At the end of a beautiful, detailed passage describing all of the minute sounds of the rain in his backyard, John M. Hull in his book Touching the Rock writes:
The whole scene is much more differentiated than I have been able to describe, because everywhere are little breaks in the patterns, obstructions, projections, where some slight interruption or difference of texture or of echo gives an additional detail or dimension to the scene. Over the whole thing, like light falling upon a landscape, is the gentle background patter gathered up into one continuous murmur of rain.
I think the experience of opening the door on a rainy garden must be similar to that which a sighted person feels when opening the curtains and seeing the world outside. The rain presents the fullness of an entire situation all at once, not merely remembered, not in anticipation, but actually and now.
If only rain could fall inside a room, it would help me to understand where things are in that room, to give a sense of being in the room, instead of sitting in a chair.
[The book is a description of what Hull experiences as he goes blind in the middle of his life. Thanks to Matt Marble for recommending the book to me, many years ago.]
This passage, and the nearly endless refinement of the sense of hearing in implied was the spur behind the work on ricefall (2004) in its first version for 16 performers. I wanted to create something like that experience indoors in order to see if I too could “hear” a landscape. The grid I’ve pictured in the previous blog post on this piece is laid out in a space, with each performer allowing rice to fall (at various rates) on one of the materials. The field laid out for ricefall (2) (2007) as it was mixed for this recording is much more complex: the 64 parts with a greater variation of material are scattered throughout the stereo field. Greg Stuart and I thought that, on a recording with the ability to hear the acoustic situation many times, the landscape could be correspondingly complex.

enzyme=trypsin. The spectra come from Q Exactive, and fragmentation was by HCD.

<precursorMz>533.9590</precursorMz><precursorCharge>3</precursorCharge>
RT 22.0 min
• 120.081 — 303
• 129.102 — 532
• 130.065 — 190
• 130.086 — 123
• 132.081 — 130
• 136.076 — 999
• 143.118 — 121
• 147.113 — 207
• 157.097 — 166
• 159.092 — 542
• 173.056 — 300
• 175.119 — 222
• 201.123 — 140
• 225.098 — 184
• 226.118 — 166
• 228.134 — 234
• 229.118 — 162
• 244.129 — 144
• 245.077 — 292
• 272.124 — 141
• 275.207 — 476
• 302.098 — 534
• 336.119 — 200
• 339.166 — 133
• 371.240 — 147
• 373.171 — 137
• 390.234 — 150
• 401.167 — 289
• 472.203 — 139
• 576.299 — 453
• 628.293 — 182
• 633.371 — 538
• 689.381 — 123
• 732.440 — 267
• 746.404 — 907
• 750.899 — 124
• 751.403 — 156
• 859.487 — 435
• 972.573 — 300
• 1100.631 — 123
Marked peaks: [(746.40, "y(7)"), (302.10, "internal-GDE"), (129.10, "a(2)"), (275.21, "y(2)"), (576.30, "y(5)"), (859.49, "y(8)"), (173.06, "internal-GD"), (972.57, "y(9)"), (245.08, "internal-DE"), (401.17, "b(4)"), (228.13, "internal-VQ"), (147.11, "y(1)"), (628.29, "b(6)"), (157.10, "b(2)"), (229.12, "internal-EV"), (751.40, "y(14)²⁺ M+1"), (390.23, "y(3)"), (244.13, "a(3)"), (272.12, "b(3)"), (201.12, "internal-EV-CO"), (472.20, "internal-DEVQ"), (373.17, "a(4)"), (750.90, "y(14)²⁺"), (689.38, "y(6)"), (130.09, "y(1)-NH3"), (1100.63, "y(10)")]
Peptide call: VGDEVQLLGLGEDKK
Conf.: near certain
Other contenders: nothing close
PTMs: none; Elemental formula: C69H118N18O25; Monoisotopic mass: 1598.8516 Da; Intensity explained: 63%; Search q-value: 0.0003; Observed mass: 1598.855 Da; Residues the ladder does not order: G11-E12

Although the disc is constructed as one long 72-minute track, it is subdivided into four sections of 18 minutes each (each with 16 minutes of sound preceded and followed by a minute of silence). The whole has the shape of something like a brewing storm (which reaches its peak in the near white noise at the beginning of section 2) followed by a long aftermath, as the rain of rice slows to individual “drops.” Changes in density occur at one minute intervals.
July Mountain (three versions) (GW 002)
Of patches and of pitches,
Not in a single world,
In things said well in music,
On the piano and in speech,
As in the page of poetry—
Thinkers without final thoughts
In an always incipient cosmos.
The way, when we climb a mountain,
Vermont throws itself together.
It took me over a year to conceive of something, but then I hit on the idea of a crossfade between multiple field recordings and multiple percussion parts – and wondered what would happen as the one replaced the other.
Second: If you have the percussion recording you can make a version of your own! Perhaps there are some industrious souls out there who would like to use 20 of their favorite field recordings in the manner indicated by the score, to hear how they eventually get “thrown together” in their contact with Greg’s percussion. Please email me (mpisaro (at) gmail.com) for a copy of the score.
Gravity Wave discs are distributed by erstdist [http://www.erstwhilerecords.com/distro.html] and can be ordered from that site or using paypal from this blog.